Reviewed by Glenn Erickson
New period samurai films are becoming a rarity, but 1999's Gohatto (Literally, 'against the
rules') is from the important Japanese director Nagisa Oshima, who made shocking social comment
pictures in the '60s like Death by Hanging, and gained international notoriety for his
erotic 1976 film, In the Realm of the Senses. After a long stint in television, Oshima
returned to the big screen with this beautifully realized film, which was anticipated as another
daring taboo-breaker. Instead, it's a sober and somewhat frustrating look at sex in the military
that refuses to be emotional or to draw conclusions about its own subject matter. It has some
themes in common with Oshima's earlier Merry Christmas, Mr. Lawrence. It ought to be
required viewing at West Point, because its political-social observations about suppressed gay
activity in the ranks must be a universal military issue.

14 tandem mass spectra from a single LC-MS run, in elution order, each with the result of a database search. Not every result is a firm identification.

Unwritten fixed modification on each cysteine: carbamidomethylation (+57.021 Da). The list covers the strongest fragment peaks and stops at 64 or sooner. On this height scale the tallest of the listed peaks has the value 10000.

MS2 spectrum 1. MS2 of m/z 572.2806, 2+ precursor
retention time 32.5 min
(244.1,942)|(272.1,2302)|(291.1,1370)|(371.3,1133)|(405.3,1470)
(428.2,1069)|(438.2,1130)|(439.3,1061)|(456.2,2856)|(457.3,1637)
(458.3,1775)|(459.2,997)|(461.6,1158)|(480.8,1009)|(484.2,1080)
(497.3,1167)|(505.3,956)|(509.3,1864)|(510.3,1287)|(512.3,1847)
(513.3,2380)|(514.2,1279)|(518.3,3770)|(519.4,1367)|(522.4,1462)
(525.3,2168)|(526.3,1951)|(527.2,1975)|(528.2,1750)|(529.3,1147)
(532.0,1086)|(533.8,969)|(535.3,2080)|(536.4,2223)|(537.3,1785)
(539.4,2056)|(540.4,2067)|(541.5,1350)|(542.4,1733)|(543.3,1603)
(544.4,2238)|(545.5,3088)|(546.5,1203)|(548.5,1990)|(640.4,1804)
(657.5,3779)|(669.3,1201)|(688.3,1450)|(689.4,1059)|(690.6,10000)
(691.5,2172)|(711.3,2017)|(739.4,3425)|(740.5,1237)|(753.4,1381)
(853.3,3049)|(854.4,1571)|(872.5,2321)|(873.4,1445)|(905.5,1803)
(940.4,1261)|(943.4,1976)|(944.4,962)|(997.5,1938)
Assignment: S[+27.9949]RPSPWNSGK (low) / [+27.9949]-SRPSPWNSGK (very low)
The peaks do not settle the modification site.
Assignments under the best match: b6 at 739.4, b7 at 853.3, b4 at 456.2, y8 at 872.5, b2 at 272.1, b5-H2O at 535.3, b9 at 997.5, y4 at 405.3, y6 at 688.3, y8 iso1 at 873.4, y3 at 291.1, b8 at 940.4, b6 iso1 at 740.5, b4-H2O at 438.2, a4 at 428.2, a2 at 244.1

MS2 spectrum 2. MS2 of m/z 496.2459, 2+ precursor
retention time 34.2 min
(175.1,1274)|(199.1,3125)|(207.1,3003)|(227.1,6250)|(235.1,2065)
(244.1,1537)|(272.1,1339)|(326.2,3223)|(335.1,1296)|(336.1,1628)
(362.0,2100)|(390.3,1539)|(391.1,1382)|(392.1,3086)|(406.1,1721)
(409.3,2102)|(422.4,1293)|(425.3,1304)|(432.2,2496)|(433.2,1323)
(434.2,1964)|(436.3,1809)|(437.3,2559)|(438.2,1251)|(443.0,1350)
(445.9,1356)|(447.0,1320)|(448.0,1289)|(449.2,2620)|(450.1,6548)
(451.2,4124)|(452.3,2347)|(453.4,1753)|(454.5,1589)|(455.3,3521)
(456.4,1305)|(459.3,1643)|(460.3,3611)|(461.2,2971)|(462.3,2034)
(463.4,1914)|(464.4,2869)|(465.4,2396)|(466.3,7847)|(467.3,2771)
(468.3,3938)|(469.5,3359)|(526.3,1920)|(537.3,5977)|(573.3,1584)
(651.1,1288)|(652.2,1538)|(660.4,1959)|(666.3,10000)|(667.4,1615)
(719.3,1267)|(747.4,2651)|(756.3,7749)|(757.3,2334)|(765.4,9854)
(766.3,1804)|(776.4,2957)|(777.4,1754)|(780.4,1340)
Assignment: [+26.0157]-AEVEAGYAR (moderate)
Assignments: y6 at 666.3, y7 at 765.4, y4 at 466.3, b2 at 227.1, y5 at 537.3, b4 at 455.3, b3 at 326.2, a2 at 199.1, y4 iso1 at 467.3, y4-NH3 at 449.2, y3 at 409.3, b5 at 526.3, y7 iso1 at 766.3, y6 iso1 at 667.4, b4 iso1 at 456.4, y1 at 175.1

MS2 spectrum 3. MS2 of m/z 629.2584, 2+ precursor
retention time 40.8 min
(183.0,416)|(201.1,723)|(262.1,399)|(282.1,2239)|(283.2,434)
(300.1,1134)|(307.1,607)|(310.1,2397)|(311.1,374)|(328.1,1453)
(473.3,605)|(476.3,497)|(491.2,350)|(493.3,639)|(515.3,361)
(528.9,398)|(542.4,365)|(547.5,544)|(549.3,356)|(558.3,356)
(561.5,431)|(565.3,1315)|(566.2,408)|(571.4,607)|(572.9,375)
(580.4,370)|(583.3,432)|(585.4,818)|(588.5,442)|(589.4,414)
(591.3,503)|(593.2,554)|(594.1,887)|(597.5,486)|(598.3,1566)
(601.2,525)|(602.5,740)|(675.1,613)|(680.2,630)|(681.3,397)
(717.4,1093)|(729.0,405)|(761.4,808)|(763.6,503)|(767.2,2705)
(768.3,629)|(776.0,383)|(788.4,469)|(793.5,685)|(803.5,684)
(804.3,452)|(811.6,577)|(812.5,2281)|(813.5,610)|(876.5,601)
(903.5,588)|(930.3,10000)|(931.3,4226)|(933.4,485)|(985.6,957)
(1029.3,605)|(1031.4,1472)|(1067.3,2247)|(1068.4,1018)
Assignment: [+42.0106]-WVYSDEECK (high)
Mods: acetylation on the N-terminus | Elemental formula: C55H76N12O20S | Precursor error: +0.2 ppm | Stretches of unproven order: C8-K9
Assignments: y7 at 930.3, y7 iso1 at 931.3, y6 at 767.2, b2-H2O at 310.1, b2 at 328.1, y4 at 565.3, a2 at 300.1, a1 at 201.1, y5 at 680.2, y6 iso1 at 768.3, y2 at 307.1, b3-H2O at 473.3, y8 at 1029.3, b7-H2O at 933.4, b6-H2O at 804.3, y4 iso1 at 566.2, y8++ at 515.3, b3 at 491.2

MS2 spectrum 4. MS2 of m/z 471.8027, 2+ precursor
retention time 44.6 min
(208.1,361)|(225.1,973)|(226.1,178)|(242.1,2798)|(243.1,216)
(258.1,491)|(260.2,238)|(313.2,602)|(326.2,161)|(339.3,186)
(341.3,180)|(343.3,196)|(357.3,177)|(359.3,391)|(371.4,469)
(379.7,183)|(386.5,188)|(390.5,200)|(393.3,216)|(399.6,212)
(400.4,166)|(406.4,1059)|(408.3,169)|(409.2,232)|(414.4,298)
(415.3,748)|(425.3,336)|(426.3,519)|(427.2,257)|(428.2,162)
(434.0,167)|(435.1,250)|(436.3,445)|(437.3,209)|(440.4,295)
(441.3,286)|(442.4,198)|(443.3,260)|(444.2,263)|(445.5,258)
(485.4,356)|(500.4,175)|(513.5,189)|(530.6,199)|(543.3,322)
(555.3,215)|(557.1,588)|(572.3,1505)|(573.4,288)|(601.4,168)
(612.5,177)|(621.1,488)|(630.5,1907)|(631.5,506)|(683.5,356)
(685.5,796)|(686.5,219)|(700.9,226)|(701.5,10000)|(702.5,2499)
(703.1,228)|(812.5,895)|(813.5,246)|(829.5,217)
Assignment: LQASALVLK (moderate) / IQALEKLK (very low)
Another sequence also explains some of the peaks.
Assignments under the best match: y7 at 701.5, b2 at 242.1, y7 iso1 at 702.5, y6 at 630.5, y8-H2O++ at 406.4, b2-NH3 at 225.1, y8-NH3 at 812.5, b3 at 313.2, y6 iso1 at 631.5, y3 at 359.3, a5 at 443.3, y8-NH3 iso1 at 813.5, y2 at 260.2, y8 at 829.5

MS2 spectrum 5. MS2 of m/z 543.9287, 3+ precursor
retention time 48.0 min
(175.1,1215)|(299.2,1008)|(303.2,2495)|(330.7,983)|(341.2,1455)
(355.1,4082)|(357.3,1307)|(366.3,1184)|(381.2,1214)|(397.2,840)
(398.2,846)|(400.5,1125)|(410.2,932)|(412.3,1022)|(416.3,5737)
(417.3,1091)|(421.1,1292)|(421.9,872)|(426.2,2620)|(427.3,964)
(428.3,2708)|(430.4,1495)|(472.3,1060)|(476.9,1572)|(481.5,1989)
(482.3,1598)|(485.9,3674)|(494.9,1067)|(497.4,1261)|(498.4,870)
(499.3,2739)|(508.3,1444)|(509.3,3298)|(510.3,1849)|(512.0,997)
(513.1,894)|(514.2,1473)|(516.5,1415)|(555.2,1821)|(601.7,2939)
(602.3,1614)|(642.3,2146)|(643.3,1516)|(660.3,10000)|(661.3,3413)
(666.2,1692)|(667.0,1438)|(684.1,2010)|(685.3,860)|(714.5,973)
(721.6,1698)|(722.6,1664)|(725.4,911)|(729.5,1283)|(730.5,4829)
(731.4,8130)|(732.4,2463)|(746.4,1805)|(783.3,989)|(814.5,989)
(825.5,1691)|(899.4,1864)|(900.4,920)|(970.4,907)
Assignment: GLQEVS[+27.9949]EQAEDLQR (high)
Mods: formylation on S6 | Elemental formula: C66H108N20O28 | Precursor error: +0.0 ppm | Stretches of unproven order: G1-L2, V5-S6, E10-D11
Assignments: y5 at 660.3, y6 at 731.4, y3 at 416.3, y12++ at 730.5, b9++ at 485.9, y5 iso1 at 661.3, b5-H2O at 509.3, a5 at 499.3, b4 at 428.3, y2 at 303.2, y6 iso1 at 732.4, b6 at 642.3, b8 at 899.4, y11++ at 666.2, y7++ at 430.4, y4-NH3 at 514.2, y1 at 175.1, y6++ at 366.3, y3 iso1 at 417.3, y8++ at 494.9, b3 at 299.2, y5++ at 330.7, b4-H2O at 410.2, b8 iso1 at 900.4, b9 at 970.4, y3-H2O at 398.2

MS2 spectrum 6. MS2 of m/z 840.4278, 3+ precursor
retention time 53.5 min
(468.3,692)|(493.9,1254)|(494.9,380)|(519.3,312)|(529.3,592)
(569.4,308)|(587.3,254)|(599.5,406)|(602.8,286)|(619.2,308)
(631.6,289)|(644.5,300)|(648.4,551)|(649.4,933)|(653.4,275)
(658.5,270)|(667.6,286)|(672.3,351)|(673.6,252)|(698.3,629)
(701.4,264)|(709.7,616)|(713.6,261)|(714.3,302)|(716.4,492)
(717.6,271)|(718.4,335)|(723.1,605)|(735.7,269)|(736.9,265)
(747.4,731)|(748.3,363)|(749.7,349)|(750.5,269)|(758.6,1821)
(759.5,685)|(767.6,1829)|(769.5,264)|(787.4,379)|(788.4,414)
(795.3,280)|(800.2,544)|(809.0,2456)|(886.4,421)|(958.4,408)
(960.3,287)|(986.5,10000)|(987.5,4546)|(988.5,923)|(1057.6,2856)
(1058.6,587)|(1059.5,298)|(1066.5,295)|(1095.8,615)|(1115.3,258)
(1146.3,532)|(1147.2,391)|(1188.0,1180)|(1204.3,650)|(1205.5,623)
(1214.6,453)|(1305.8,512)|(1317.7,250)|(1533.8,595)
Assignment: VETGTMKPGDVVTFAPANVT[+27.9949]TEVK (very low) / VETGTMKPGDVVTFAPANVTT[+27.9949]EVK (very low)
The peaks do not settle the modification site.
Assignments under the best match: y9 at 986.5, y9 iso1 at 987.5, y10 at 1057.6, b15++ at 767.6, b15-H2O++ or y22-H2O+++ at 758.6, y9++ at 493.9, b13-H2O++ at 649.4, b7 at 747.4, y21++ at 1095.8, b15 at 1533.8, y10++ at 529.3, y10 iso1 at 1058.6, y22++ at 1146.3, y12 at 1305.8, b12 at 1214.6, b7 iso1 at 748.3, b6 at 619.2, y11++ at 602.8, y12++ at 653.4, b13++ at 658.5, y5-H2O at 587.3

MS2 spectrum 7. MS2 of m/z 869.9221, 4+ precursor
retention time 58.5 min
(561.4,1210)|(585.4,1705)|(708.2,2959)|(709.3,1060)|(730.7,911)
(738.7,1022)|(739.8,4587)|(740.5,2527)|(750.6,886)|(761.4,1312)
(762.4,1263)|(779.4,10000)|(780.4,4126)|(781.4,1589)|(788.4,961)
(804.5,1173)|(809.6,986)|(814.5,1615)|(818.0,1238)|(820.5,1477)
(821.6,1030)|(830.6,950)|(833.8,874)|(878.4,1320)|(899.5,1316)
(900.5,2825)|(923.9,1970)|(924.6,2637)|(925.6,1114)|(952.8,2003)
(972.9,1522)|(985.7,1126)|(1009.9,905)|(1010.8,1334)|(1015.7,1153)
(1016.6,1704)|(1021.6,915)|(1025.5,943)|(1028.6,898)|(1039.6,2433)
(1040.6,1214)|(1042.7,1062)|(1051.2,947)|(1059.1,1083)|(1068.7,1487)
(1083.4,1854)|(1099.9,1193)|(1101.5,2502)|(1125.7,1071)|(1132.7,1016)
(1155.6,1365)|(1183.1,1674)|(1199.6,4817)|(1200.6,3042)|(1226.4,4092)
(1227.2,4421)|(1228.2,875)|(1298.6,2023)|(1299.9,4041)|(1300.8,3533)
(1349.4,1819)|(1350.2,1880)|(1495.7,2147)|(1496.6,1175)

The shogunate militia needs recruits, and Captain Hijikata (Beat Takeshi) accepts
two young applicants, the brash and lowbred Tashiro (Tadanobu Asano) and the very delicate and
Kano (Ryuhei). Kano's presence brings the not-uncommon homosexuality in the samurai milita to
the surface of everyday affairs. He's rumored to be Tashiro's lover, and his looks attract the
attention of other officers and men. Hijikata tries to let him find his own way for a while, and then
assigns a sergeant to introduce Kano to women at the local geisha house. This fails miserably.
When soldiers said to be involved with Kano turn up dead, the militia becomes a home for unspoken
suspicions and rivalries. Outsiders enter the fortress and insult the militia, and an officer takes
Kano to track them down, more out of paternal instinct than good sense. Both are injured. Hijikata's
top lieutenants believe he's favoring Kano. Evidence found at a crime scene is traced
to Tashiro, who may have been killing Kano's lovers out of jealousy. Hijikata orders Kano to kill
Tashiro, and sets a trap to observe the confrontation.